Tidal Creeks - Coastal Development
Our coast lines are alluring places for millions of people, residents and visitors. In fact, 50% of the US population lives in coastal counties, which account for less than 20% of the nation's land area. Local watersheds have been developing faster than the population has grown. For example, Charleston's urban area increased by 250% from 1970 to 1990s while the human population only increased by 40%. This type of development is called urban sprawl.
Coastal development can have negative impacts on the environmental quality of tidal creeks as well as ultimately impacting the quality of our coastal living. Large amounts of impervious cover – roofs, roads, parking lots – in the watershed can be a threat to the health of our creeks and salt marshes. The amount, timing and quality of stormwater runoff from this type of rapid watershed development carries sediments, chemicals, bacteria, virus', nutrients and other pollutants into tidal creeks and salt marshes. These pollutants come from many hard to identify sources, sometimes called non-point source pollution. They degrade the water quality of the receiving waterbodies, primarily tidal creeks in the coastal southeast. Chemicals also accumulate in sediments to levels that can harm marine life. Swimming in creeks with degraded water quality or eating fish and shellfish from degraded creeks may adversely affect public health.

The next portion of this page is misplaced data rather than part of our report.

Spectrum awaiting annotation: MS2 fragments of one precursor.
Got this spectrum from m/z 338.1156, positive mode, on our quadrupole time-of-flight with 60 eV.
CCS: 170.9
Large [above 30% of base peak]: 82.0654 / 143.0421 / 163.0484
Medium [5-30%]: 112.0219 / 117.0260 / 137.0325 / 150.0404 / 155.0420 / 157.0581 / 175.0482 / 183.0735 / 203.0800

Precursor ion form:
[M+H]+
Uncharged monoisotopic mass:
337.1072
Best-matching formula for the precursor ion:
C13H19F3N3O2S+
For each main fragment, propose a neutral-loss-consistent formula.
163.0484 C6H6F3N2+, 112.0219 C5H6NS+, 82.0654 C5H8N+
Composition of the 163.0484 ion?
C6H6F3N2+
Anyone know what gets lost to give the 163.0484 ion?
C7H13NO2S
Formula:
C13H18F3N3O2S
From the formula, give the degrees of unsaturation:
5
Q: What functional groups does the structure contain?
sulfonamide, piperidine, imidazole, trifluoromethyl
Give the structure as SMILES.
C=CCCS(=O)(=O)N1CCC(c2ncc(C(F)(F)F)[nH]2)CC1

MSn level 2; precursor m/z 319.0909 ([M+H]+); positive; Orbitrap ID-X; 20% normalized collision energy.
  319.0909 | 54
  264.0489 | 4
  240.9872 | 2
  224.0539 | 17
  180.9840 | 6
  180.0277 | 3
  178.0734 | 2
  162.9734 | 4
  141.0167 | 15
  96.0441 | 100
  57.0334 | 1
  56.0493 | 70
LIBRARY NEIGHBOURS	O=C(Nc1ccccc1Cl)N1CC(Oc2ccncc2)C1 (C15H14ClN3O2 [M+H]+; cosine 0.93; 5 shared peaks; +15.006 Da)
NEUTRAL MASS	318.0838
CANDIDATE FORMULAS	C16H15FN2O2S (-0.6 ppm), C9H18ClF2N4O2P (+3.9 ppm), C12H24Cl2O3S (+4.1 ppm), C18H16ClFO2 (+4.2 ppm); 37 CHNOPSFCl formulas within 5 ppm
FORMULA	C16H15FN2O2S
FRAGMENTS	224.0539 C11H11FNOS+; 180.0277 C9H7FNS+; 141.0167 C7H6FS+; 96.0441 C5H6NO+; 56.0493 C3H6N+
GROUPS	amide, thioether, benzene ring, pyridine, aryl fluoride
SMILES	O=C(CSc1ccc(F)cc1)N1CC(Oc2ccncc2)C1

A framework and conceptual model for understanding the changes in ecological and public health indicators based on impervious surfaces associated with coastal development was developed. When the amount of impervious cover in the watershed of these systems exceeds 10-20%, water and sediment quality were impaired. Impairment of living resources and nursery functions were generally detected when the amount of impervious cover exceeded about 20-30% of the watershed area.